Although we tend to believe grief passes through consecutive stages, it doesn’t. Grieving is a process in which a number of emotions and behaviors are revisited several times. There is no right order, and people tend to go back and forth with varying feelings. Grief is an automatic process in which a period of denial helps buy time to process the loss.
We respond with numbness, shock, denial, intense sorrow, pain, anger, confusion, loneliness, emptiness, depression, guilt, fear, abandonment, isolation, physical symptoms, irritability, fantasy, restlessness, disorganization and hopelessness.
Grief is a time of stress that taxes the immune system, making the body more susceptible to illness. During grief, try to eat nutritiously and get plenty of rest, even though you are not thinking about self-care and will have difficulty doing these two things. Physical symptoms can include headaches, fatigue, appetite loss, dizziness, heart palpitations, numbness, and insomnia. The overall feeling is one of body exhaustion caused by the intensity of emotions.
Grieving comes and goes in intensity. Some days you are doing well, and other days are just hard to get through. At times, you will be surprised at how the most insignificant thing can bring on an outpouring of grief. At other times you will be amazed at your strength. Through it all, you’ll discover that His grace is sufficient to meet all your needs. Hear Jesus say to you, “My grace is sufficient for thee: for my strength is made perfect in weakness” (2 Cor.12:9, KJV). His strong arms surround you with comfort and love.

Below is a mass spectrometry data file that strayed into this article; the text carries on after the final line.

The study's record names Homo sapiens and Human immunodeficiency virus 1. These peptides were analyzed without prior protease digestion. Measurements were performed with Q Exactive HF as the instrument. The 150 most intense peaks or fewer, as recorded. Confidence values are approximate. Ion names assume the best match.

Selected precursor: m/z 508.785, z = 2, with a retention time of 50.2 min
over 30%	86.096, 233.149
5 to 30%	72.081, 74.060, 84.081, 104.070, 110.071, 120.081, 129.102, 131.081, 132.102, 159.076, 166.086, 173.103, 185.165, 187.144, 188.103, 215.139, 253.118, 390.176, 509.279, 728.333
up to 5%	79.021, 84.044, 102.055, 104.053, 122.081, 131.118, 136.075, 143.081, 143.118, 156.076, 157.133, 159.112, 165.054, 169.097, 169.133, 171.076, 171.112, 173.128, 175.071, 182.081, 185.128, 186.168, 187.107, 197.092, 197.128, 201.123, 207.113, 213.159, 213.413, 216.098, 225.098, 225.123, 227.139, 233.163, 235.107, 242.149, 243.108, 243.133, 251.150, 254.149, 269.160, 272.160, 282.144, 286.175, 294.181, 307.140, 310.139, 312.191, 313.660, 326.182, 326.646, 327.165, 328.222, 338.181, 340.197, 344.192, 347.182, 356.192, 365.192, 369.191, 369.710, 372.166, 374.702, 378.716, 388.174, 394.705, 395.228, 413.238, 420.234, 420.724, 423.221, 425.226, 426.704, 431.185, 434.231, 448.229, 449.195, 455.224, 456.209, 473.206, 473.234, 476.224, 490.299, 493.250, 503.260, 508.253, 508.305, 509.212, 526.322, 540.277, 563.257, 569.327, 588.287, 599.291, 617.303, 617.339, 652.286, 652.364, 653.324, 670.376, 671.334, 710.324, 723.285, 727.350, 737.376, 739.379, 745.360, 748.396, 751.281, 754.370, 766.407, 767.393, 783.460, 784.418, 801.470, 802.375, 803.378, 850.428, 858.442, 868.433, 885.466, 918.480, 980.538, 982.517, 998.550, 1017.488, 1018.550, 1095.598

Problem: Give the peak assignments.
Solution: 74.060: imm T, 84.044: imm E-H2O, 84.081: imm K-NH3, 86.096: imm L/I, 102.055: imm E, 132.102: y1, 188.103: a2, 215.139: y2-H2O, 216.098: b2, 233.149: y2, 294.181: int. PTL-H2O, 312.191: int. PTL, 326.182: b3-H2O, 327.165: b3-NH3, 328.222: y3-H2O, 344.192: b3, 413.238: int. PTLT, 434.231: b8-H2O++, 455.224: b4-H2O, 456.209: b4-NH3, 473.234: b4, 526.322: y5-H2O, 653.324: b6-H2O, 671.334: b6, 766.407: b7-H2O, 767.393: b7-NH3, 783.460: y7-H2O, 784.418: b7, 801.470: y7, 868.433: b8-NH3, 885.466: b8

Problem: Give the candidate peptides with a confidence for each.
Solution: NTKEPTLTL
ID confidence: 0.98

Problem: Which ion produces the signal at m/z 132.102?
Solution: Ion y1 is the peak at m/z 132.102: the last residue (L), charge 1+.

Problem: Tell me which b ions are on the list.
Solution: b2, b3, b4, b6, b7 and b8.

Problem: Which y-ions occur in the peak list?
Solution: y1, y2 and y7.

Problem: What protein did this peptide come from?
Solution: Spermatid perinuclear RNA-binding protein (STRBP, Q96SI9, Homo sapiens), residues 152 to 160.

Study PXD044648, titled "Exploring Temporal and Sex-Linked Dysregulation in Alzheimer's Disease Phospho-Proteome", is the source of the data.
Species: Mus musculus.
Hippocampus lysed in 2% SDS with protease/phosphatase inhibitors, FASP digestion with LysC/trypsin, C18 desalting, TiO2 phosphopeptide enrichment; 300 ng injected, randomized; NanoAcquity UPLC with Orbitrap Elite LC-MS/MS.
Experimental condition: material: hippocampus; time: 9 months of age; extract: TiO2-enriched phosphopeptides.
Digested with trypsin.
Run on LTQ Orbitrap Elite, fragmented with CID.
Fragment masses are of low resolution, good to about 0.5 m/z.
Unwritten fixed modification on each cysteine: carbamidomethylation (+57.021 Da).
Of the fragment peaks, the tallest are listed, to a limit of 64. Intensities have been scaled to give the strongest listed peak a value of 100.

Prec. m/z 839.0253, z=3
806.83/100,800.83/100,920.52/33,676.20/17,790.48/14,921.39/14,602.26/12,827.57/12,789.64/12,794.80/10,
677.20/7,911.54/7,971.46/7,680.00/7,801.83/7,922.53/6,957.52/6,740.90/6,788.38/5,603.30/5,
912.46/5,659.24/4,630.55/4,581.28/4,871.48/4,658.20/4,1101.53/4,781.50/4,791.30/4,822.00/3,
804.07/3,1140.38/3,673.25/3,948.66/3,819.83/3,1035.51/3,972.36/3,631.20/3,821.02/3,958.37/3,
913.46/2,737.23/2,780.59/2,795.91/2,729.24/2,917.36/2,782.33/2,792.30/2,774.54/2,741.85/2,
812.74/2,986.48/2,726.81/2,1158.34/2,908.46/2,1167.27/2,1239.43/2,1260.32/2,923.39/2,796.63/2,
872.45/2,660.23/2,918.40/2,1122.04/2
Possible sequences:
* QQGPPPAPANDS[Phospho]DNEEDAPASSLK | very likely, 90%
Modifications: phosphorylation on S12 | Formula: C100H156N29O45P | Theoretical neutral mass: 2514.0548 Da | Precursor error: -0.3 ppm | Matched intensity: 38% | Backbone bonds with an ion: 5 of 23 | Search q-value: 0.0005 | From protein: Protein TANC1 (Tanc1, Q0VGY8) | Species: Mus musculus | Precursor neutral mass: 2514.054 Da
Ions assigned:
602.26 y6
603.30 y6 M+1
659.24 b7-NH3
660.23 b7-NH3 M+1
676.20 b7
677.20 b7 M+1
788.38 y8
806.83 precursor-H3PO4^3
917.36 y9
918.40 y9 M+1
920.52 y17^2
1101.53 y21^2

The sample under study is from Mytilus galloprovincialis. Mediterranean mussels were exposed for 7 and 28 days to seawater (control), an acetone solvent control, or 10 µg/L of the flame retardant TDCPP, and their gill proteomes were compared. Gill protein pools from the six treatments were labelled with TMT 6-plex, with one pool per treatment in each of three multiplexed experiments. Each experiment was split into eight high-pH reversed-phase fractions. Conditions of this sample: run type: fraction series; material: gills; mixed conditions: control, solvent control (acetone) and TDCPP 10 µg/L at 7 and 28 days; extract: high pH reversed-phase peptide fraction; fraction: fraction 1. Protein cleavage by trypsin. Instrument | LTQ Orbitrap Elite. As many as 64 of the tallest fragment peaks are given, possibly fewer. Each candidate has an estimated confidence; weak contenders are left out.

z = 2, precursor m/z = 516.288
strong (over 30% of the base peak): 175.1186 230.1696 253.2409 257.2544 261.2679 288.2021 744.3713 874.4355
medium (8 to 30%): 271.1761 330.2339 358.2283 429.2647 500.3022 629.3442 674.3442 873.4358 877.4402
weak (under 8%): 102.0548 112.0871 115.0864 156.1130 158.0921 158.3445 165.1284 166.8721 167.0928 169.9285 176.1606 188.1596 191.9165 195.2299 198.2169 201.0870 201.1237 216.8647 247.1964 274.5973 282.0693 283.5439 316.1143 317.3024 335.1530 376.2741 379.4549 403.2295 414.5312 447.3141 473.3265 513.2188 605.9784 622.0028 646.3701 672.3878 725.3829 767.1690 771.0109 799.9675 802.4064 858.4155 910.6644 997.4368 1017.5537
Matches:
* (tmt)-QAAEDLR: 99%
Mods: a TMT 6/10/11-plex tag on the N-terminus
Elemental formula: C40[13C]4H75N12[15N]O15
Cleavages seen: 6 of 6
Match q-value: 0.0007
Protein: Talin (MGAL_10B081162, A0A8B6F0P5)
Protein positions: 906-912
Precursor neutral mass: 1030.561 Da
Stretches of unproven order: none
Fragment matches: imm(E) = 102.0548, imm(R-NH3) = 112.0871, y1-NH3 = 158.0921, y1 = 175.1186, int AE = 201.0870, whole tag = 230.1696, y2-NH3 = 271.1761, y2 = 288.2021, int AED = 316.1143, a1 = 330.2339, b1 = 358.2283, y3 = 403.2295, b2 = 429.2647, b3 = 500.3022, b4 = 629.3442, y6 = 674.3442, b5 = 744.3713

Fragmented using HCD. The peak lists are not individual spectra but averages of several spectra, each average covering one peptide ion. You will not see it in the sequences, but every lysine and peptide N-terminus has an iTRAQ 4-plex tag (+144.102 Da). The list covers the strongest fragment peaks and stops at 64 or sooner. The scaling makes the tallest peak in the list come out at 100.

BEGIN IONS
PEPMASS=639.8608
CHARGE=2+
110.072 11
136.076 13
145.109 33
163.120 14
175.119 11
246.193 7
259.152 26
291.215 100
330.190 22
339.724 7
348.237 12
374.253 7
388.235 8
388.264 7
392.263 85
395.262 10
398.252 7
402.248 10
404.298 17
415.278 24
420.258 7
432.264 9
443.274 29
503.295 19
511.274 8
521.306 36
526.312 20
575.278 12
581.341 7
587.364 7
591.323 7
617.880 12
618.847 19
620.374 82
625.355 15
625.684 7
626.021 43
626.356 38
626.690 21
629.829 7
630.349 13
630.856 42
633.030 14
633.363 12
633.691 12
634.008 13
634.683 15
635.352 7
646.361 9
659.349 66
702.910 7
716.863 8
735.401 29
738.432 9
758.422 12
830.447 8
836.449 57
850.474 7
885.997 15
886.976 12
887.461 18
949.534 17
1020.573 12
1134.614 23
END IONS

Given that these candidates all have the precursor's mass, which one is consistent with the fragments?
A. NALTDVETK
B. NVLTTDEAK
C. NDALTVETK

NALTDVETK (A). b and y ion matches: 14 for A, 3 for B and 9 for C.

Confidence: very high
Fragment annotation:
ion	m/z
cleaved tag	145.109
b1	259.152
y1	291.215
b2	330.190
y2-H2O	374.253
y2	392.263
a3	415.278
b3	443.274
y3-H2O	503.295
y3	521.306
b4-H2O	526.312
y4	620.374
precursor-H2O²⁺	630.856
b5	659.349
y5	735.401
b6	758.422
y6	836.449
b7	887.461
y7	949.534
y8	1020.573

It’s important to watch for more severe signs of grief that may create deeper psychological problems, such as:
–Chronic psychosomatic complaints
–Wanting to die and join the person who died.
–Morbid preoccupation with worthlessness
–Inability to get back into a routine after a significant period of time
–Overly intense reactions when the deceased is mentioned
–Isolation from normal relationships
–Feelings of intense hostility or irritability
If your physical symptoms, or any of the problems above, linger for more than two months and are interfering with your daily functioning, you may need to talk to a grief counselor. This time frame is only a reference. You will know if you are stuck in your grief. If so, help is available.